There are different tools for evaluating what has been done and what should be done. Confuse the two at your own risk.
The finance industry caused significant damage to the world economy because they confused the two. Given any set of data, patterns will inevitably emerge; but that doesn’t prove cause and effect. Applied mathematicians in the finance community were using their models of stock price changes to make huge bets in the market. Many were not interested in the details of the underlying company, only in the past movement of the company’s price in the stock market. Their game was even self reinforcing as long as the other big players used the same algorithms to price the stock. The competition evolved into who had the faster computer, and who had first access to the algorithm; not which company was the most sound and had the best cash flow.
Then, somewhere in the world, a butterfly beat its wings. And everything came tumbling down.
Small changes can make a huge difference. Multiple stable equilibrium points exist. Positive feedback loops exist. Scientist know this— chemists, physicists, mechanical engineers, electrical engineers, biologists, practicing physicians…and many mathematicians. These researchers and practitioners use mathematics every day, but they realize that any inference, any prediction of the future from the analysis, is dependent on including all the significant factors that influence the outcome. Their premises must be comprehensive and correct—leave out an important variable or make an erroneous assumption and huge mistakes are made. The conclusion of applied math, incorrectly applied without specific knowledge of the context of the application, is dangerous. In 1989 the arrogance of a couple of Nobel prize economists with their mathematical calculations caused a banking crisis and potential world crisis that required the concerted efforts of several countries to avert. They thought they knew all the variables involved. In 2008 history repeated itself.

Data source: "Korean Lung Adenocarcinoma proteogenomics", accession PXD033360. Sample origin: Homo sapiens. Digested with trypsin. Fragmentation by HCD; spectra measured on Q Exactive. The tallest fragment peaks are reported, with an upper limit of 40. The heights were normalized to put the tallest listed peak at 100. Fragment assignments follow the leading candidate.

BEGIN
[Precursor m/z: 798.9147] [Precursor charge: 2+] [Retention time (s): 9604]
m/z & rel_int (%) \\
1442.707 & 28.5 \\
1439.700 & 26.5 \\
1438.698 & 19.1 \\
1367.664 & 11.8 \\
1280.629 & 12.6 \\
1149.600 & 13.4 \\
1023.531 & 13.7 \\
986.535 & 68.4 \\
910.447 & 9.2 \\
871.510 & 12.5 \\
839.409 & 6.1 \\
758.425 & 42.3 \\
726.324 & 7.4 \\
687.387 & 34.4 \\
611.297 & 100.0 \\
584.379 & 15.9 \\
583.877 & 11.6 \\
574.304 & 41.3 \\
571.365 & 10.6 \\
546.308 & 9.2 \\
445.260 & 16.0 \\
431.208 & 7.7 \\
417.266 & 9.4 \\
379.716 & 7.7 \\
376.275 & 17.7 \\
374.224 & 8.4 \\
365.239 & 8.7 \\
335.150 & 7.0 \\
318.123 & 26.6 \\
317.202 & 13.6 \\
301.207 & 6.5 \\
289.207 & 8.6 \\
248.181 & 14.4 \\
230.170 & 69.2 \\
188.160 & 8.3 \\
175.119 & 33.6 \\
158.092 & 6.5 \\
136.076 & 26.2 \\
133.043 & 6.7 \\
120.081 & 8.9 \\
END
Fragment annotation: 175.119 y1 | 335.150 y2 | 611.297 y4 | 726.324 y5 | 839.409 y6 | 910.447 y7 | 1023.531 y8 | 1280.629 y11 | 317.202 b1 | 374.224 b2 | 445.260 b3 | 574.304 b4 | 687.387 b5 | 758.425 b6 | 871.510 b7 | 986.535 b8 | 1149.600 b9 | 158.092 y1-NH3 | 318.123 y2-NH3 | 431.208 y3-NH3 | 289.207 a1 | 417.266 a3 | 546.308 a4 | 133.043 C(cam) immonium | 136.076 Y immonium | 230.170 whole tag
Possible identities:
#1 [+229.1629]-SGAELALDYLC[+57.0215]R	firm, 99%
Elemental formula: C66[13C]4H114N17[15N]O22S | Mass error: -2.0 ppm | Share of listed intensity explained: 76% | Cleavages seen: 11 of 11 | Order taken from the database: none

Anyone in any field with intimate knowledge of their job knows there are a plethora of variables that one considers before taking action.
Artificial intelligence has just this past year been able to drive a car in the desert. The conditional statements in the computer algorithms to cover all the combinations of problems encountered are overwhelming. But a twelve year old can easily drive the same car through the desert (if he can see over the dashboard and tape blocks to the pedals for the accelerator and brakes). Computers and calculations can’t replace human decision making.
It’s impossible for the mathematical analyses you see in academic journals to take into account all the variables involved. To better simulate real life, the analyses would include conditional statements that cover all potential variables. They don’t. They might be entirely valid for that one place and time, and only with the restriction that you aren’t allowed to use your innate human abilities to adapt to any changes and alter the outcome.
The ability to adapt comes from experience and understanding. Experience comes from seeing similar situations multiple times. Understanding comes from knowing which factors are important, which aren’t, and what the outcome will be (understanding the theory). Experience without theory works most of the time; but experience with theory is what makes the difference between a technician and a professional.
Are you an applied mathematician with limited practical experience, are you a technician, or are you a healthcare professional? You may have a job description as one, but you may be any combination.